On a trip to Niger in December, Molly Phee, assistant secretary of state for African affairs, said the United States intended to resume security and development cooperation with Niger, even as it called for a rapid transition to civilian government and the release of Mr. Bazoum.

But the Pentagon has been planning for the worst contingencies if the talks were to fail. The Defense Department has been discussing establishing new drone bases with several coastal West African countries as a backup to the base in landlocked Niger. The talks are still in the early stages, said military officials, who spoke on condition of anonymity to discuss operational matters.

J. Peter Pham, former US special envoy to the Sahel, said Washington “will have to wait and see” how Niger will implement the new approach.

“The potential consequences go beyond the not insignificant damage to counterterrorism and intelligence efforts that the loss of access to bases in Niger entails,” Pham said, “but to the broader damage to the United States’ position on the continent.” .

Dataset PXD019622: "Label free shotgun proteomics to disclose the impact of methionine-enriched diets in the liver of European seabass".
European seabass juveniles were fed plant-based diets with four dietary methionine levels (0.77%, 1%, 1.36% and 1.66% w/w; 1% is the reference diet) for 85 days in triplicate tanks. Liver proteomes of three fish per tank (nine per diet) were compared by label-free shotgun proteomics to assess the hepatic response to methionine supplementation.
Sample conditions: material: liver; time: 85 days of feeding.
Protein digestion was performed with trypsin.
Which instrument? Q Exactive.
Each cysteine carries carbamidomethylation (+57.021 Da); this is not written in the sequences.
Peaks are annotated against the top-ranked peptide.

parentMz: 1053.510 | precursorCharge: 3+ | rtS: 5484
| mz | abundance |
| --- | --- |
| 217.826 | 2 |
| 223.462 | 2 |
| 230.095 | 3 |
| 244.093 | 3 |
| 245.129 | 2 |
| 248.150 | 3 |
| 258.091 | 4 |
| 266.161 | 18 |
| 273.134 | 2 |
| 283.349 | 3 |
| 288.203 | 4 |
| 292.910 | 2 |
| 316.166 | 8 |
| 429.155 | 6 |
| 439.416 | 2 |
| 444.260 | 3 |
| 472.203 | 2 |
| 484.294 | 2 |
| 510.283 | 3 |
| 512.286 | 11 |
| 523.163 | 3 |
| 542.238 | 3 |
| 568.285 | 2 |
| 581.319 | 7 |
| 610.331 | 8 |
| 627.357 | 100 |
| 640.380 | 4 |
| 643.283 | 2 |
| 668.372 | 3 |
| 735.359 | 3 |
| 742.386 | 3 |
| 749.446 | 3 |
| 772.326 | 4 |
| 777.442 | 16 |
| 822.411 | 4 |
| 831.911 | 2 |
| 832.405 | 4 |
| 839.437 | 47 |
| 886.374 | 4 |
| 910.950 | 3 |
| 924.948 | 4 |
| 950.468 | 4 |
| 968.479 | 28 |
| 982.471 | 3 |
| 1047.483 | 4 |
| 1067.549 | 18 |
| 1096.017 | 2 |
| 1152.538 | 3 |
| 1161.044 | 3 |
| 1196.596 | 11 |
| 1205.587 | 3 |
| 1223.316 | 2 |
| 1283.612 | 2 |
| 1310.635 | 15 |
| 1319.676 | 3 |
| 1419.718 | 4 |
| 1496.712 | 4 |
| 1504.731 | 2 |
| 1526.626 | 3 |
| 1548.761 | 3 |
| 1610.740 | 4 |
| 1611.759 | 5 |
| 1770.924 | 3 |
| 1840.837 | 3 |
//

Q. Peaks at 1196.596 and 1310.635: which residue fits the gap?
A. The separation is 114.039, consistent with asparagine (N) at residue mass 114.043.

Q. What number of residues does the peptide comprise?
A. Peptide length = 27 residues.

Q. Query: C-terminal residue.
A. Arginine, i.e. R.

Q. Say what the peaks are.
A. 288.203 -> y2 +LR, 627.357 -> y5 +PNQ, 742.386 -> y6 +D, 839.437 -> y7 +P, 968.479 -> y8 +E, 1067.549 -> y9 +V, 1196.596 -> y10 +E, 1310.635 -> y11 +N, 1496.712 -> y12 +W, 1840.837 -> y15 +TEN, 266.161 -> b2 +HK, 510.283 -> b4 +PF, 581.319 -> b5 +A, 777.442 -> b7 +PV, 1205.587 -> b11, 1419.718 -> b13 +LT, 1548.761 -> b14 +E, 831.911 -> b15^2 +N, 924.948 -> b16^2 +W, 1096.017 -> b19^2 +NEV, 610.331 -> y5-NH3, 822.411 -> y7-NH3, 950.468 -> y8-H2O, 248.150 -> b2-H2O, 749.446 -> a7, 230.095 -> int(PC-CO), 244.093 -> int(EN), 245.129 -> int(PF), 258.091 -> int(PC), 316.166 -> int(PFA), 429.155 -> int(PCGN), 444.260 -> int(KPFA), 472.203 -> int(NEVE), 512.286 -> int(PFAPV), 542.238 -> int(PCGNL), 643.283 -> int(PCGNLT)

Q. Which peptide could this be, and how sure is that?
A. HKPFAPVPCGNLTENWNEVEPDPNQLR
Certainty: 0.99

The Biden administration formally recognized last October what most countries had declared months earlier: that the military takeover in Niger last July was a coup.

Biden administration officials had dodged that statement for weeks because the word “coup” has important political implications. Congress has ordered that the United States must suspend all economic and military aid to any government installed by a military coup until democracy is restored.